Having experienced some of the worst incidences of violence during the conflict in Somalia, Abdi is one of the few girls who are excelling against odds in a harsh environment where social amenities have collapsed. And where cultural issues work against women empowerment.At the age of 18, Abdi has just completed secondary education at Gamboi Secondary School, where she emerged the top student in the 2005 examination.
While at school, she was however disturbed that her final grades might not help her much without computer knowledge.
Indeed, she had seen her older sisters unable to get a job in NGOs or other private organizations in Puntland because they lacked basic computer skills. Even if they had that interest, her family was too poor to send them or her to neighbouring countries for a course in computers.
While still worrying what will befall her, a golden chance presented itself.
“One day the headmaster told us that Mr Shuke wanted girls who he was going to train on how to use computers, and I being one of the brightest student, I was choosen,” says Abdi, with a broad smile.
But she was not the only one who was lucky at that time. Other 19 girls were also selected to take part in the three-month training (October 2005 to January 2006), which was funded by UNIFEM.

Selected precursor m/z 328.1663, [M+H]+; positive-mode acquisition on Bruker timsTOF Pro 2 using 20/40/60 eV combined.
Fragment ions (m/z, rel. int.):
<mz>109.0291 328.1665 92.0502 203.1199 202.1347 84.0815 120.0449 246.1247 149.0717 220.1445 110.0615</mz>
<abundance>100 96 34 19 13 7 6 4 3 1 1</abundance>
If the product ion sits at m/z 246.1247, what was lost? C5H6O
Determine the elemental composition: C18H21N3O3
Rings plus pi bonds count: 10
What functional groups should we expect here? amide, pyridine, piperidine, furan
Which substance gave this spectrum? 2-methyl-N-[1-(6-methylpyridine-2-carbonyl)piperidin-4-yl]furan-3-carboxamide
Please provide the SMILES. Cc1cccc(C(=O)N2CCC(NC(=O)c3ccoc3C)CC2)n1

Abdi was very thankful to UNIFEM saying this was the first time she had received such an opportunity in the last 10 years.
“This was a rare chance for me, and I know I am now better than many of my friends. Getting a job will be easier for me,” says Abdi, in a very optimistic voice.
In fact, immediately after the training Abdi says she has visited four organization in search of job.
“You know, I have computer skills which organizations here looks for and I am confident I can do anything.”
During the course, the girls were taught about two computer programmes: MS-Windows and MS-Excel. The course also entailed typing lessons as well as how to use the computer to make power point presentations.
At the end of the course, each of the girls was handed a certificate at a ceremony held at the Ministry of Women and Family Affairs in Garowe, Puntland.
Shuke and Njoki, representing UNIFEM, presented the girls with the certificates.
Those who went through the programme say they are now the envy of other girls in their area. In this society, computer skills seem to be a preserve of men and hence when a woman acquires them, then she is envied by many.
According to Shuke, the whole idea of the training was to empower the girls with skills that are now on demand in Somali.
Says Shuke: “We have found out that focused and long-term training programmes like this one offers more value to the trainees than short-term ones that are spread thinly on so many areas.”
As they go through the reconstruction phase, trying to put in place systems that have capacity to respond to the needs of it people in this era where technology drives every facet of life, it is hoped the computer skills acquired by the 20 girls is the right thing at the right time.